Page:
Where is Medellín heading to next in the future?
Medellín’s next project to increase its green status even further is
heading towards quite a large-scale change. Metropolitan Greenbelt
Plan is a municipal government approved plan, under current mayor’s
Daniel Quintero’s council, aimed to address both urban growth and
increase urban greenspaces. The objectives of the Greenbelt Plan are
in alignment with the city’s 2030 sustainability targets; improving
environmental sustainability, social inclusion, housing improvement,
mobility and connectivity of municipalities.
The Metropolitan Greenbelt will stretch 72 kilometers and be split
into four ‘bands’, consisting of (1) the Buffer Strip, (2) the
Transition Strip, (3) the Mobility Corridor and (4) the Urban Strip.
Each band has certain activities which are allowed or prohibited
Outermost band ‘Buffer Strip’, will prioritize rural and environmental
protection, and involve projects to do with ecosystem restoration,
ecological tourism, sustainable food production, rural housing
improvement, removing informal settlements, hiking and biking trails.
Additionally, the Buffer Strip will be equipped with regular resting
areas, LED lighting and security cameras.
The next band from the outside in is the ‘Transition Strip’, which
will have public spaces, such as education facilities, eco-parks,
eco-orchards built within them. The transition strip will also be
constructed to function as environmental hazard mitigation and
‘Greenbelt Plan will improve environmental sustainability, social
inclusion, housing improvement, and connectivity of municipalities.’
The Mobility Corridor will be the second innermost band of the
Metropolitan Greenbelt, with its main purpose being longitudinal
connectivity. This section will link new transportation projects to
the existing city center transport connections, as well as provide
efficient public transport connection to more remote neighboring towns
along the valley’s mountainsides.
Finally, the Urban Strip contains the city’s center and surrounds the
Medellín River which bisects the Valley. It will be the location of
housing for those who need to be resettled due to this project, the
public and private sector and future urban development projects.
The project, developed between 2012 and 2013 by a team from the
National University of Colombia and funded by the Metropolitan Area
of the Aburrá Valley, is estimated to take 17 years to complete.
However, the Greenbelt project would need to relocate an estimated 6591
households from the outermost ‘Buffer Strip’ band. The most affected
area would be the informal settlement known as ‘Comuna 8’—which is
difficult, as this area has a constant incoming stream of new inhabitants.
Colombia’s long history of violence due to political polarization
resulted in a 10-year civil war, which further fragmented the country
and its people. Although Medellín has overcome many political and
drug-related crimes, these are still prevalent throughout the country.
Colombia has between 4.9 to 5.5 internally displaced people, who
mostly flocked to urban areas such as Medellín to escape crime and
40% of those living in Comuna 8 are internally displaced people, who
live in informal, self-built homes. The area is close to Medellín city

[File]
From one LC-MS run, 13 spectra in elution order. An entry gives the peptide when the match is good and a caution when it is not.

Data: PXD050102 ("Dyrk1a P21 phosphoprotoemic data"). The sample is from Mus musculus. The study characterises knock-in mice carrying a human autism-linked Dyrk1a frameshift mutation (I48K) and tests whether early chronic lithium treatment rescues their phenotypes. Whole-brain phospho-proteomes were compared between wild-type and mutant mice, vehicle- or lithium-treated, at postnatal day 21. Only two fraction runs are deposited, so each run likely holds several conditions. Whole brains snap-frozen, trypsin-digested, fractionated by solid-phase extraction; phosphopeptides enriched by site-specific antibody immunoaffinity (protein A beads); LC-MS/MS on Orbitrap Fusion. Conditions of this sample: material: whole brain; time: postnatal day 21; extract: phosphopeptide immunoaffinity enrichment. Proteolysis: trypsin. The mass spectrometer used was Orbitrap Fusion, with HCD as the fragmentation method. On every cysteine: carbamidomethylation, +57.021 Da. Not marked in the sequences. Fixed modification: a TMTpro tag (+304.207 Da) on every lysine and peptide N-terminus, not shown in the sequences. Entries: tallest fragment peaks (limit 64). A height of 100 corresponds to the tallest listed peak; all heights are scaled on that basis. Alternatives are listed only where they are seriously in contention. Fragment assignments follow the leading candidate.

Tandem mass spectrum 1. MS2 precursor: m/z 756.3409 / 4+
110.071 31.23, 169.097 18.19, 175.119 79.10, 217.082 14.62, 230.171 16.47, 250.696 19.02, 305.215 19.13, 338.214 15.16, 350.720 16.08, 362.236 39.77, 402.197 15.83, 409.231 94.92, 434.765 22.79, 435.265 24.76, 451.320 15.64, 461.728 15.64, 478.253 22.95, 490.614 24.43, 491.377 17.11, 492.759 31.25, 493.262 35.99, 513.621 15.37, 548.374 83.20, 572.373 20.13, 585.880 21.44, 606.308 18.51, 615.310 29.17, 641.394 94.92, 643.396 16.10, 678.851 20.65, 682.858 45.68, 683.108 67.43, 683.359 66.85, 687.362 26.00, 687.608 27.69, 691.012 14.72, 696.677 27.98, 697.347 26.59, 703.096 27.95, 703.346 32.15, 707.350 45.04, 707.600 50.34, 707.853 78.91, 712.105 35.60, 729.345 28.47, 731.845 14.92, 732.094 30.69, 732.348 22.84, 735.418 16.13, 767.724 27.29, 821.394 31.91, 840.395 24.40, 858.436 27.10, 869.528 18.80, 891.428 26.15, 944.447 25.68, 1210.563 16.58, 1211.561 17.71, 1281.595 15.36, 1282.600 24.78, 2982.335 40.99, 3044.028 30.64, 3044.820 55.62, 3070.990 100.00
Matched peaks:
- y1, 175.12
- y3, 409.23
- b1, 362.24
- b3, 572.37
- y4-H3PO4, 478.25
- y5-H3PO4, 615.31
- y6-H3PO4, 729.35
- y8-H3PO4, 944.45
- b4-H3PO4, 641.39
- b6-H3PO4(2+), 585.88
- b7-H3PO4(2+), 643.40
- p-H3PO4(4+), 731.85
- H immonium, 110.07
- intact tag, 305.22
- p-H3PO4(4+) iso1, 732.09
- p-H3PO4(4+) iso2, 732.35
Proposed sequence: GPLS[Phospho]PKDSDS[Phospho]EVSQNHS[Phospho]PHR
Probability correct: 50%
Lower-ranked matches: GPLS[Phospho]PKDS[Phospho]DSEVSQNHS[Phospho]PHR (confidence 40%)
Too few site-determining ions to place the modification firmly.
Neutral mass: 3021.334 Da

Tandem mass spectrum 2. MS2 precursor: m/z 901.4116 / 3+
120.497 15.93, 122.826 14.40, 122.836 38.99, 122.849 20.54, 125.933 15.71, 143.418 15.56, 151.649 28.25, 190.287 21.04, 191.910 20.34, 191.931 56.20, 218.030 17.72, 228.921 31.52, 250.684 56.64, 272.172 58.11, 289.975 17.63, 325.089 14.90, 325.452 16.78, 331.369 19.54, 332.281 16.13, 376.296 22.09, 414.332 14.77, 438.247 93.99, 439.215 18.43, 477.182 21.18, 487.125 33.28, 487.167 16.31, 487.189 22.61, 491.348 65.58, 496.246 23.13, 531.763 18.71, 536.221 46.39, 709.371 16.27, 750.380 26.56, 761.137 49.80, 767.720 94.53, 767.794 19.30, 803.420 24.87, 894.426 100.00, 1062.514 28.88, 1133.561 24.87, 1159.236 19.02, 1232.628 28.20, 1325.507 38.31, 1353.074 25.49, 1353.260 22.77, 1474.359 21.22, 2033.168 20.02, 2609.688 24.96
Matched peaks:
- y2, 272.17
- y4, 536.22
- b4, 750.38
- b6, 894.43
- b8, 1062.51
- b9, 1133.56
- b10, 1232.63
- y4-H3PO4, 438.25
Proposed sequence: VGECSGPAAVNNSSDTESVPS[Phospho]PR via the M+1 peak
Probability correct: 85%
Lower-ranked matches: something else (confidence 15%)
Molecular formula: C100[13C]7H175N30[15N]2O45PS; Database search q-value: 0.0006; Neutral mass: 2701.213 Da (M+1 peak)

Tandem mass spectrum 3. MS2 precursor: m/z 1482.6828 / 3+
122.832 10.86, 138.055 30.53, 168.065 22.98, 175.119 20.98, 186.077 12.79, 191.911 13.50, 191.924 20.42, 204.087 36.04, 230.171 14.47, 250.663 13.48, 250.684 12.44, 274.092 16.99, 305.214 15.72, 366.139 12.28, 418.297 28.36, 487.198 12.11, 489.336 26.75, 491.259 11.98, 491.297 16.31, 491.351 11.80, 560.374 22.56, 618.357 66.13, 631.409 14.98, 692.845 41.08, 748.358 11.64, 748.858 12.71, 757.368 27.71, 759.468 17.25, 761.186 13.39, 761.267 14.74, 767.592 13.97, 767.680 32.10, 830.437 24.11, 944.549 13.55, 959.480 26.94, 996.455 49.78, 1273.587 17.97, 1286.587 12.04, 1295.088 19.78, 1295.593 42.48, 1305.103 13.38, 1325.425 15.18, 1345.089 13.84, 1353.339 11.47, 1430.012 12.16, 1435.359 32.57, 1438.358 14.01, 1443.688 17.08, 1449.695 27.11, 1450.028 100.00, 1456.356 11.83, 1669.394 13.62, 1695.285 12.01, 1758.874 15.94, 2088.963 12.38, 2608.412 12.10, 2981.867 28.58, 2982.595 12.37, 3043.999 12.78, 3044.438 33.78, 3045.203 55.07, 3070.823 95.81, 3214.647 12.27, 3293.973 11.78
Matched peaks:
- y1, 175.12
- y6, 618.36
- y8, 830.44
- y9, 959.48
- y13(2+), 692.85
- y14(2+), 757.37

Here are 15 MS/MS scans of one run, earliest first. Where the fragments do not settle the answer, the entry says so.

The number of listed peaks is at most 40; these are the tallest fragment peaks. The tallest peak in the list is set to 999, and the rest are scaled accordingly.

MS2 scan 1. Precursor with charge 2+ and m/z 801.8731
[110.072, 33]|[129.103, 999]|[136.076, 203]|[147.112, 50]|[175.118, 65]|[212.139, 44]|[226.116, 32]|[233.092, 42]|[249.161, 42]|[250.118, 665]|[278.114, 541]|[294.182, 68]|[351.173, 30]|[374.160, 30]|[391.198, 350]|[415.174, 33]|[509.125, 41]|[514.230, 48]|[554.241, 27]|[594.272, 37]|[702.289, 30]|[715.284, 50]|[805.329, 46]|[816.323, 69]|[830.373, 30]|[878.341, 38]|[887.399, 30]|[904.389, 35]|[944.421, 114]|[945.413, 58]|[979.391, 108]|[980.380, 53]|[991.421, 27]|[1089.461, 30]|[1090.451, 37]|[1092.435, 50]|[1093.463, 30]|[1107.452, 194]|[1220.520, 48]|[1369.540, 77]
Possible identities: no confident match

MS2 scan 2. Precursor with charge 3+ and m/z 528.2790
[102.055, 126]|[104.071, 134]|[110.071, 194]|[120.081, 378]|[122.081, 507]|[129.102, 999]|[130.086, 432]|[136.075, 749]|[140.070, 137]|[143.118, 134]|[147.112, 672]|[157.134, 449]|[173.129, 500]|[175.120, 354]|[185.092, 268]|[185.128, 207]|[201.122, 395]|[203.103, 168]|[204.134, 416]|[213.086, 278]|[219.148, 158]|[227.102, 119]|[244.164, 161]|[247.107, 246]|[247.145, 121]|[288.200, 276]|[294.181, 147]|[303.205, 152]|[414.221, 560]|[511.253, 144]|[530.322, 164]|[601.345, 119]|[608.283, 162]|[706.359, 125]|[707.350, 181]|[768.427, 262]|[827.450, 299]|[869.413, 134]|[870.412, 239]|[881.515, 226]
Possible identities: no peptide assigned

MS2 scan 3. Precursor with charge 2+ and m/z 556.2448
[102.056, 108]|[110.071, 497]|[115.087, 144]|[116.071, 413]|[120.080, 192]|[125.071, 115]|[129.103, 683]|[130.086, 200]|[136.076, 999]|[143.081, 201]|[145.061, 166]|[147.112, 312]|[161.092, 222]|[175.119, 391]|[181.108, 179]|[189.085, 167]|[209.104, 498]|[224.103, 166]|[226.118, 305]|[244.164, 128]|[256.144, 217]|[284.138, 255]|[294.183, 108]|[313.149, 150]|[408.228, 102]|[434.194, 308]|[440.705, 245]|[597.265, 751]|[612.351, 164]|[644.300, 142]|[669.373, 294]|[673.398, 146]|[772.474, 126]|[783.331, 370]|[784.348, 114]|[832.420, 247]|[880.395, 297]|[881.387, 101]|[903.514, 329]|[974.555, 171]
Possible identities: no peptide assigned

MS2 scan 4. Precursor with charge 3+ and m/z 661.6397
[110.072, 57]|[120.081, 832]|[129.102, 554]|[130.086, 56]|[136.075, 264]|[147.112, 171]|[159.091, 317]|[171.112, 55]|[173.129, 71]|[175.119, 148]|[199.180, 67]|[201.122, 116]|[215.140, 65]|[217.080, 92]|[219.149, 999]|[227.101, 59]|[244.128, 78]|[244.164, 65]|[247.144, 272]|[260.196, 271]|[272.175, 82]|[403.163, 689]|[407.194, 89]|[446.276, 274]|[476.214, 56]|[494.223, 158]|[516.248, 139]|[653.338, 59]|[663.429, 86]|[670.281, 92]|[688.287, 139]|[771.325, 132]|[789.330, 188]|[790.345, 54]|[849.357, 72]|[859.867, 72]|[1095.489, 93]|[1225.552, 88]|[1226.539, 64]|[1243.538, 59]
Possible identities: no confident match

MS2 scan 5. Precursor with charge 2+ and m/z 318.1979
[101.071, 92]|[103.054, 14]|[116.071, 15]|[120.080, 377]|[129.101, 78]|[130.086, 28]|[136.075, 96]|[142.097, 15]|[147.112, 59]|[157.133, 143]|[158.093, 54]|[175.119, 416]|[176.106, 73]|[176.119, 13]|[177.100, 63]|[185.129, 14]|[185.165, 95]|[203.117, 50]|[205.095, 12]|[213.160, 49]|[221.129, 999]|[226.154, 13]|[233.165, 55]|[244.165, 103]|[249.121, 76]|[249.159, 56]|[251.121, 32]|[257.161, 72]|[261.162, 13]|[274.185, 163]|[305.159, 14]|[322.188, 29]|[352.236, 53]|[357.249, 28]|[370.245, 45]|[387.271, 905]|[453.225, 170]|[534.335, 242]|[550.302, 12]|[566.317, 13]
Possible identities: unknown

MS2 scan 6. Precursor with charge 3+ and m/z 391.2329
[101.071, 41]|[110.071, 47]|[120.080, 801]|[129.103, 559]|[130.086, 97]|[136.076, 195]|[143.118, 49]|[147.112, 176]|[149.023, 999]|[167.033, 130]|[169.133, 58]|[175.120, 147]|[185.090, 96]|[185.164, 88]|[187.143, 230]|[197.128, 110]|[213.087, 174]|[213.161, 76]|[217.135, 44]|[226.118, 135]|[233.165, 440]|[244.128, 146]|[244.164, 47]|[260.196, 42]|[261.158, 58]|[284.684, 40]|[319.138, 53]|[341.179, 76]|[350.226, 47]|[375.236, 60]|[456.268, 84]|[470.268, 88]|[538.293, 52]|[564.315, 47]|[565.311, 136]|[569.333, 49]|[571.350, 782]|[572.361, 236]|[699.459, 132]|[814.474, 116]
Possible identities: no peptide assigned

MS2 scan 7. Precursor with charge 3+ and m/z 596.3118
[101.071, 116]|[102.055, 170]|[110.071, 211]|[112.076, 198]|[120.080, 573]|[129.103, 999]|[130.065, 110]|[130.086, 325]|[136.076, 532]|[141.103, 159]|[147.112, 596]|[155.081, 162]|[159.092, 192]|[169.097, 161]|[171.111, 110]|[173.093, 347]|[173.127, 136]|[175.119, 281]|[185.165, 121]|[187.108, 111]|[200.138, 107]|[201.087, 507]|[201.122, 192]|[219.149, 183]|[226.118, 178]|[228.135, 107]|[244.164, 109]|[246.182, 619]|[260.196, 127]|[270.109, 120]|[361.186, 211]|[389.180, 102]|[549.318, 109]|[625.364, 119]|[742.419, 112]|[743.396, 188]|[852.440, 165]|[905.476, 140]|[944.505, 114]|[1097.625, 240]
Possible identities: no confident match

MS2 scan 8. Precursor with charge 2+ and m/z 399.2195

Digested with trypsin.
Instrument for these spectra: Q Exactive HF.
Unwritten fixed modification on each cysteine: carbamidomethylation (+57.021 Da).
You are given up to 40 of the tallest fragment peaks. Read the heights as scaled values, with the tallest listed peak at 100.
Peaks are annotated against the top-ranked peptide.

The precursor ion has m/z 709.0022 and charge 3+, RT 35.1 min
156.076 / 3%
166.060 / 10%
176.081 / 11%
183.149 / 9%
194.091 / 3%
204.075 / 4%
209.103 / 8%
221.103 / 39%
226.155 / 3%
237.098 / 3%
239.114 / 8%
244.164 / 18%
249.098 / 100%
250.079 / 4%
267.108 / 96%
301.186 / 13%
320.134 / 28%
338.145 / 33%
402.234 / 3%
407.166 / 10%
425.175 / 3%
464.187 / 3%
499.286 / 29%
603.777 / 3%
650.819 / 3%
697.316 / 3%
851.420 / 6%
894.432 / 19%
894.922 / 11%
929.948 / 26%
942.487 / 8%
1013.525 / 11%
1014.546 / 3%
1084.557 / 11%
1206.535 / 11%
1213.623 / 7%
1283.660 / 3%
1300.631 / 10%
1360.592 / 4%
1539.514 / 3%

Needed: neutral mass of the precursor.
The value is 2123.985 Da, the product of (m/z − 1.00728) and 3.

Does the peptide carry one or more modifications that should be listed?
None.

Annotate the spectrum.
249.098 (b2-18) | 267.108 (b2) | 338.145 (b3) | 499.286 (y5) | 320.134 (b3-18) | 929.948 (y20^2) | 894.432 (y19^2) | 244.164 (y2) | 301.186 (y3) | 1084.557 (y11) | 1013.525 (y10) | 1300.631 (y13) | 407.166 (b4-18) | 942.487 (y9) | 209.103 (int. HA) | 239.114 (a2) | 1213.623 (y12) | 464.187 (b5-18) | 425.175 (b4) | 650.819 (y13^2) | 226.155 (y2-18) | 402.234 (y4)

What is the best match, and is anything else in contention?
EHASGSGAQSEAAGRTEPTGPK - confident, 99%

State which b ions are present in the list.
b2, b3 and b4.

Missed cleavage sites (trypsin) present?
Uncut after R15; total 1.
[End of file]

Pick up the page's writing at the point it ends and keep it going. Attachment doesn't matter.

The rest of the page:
center but hard to access, due to its position on the steep mountain
slopes. Thus, the community needs to assess and outline who has the
priority to stay and who is able to relocate—which again, is a
difficult task to execute. To date, there is no deadline put in place
for when this decision will be made.
The Metropolitan Greenbelt Plan is putting strategies into place to
provide housing for those who need to relocate to the Urban Strip.
However, the project also threatens existing community farms, which
are units where many people grow their own food, as part of an urban
agricultural program known as the ‘EcoGarden Project’ in Medellín.
‘40% of those living in Comuna 8 are internally displaced people.’
The EcoGarden project encourages citizens—particularly youths—to
sustainably grow their own food, in order to have less reliance on
foreign imports. 441 people between ages 14 to 28 have already received
their own free EcoGarden starter kit from the regional government.
A proposed strategy, which would require much government support and
funding, proposes the implementation of new farming technologies in
both the Buffer Strip and the Urban Strip, in order to provide
incentive to people to live in multi-family housing units. The
introduction of hydroponic farming and rainwater collection are
sustainable and attractive solutions, and if successful, would also
reduce the space needed for housing. Hydroponics has shown to be a
success in providing food security to low-income communities in Uruguay.
Medellín is definitely a city to look to as an innovative, future
thinking leader for their green initiatives and environmentally
conscious policies. Even wealthier countries around the world can take
an example or two from Medellín, for inspiration to make their own
cities more sustainable.
Featured Image: Mike Swigunski | Unsplash
Barrows L., Lingjun B., Calvin E., Richardson J., Sollenberger G., Irazábal C., Buchholz N. (N/A) Growth Management in Medellín, Colombia.
Universidad Nacional de Colombia, Sede Medellín. Universidad Nacional de Colombia, Sede Bogotá. Universitat International de Catalunya.
Hinge A., Bush S., Jordan W., Kim J., Le Y., Poddar D. and Torreon C. (2017) Policy path to improve urban air quality in Medellín, Colombia.
Columbia University: School of International and Public Affairs. La Ciudad Verde.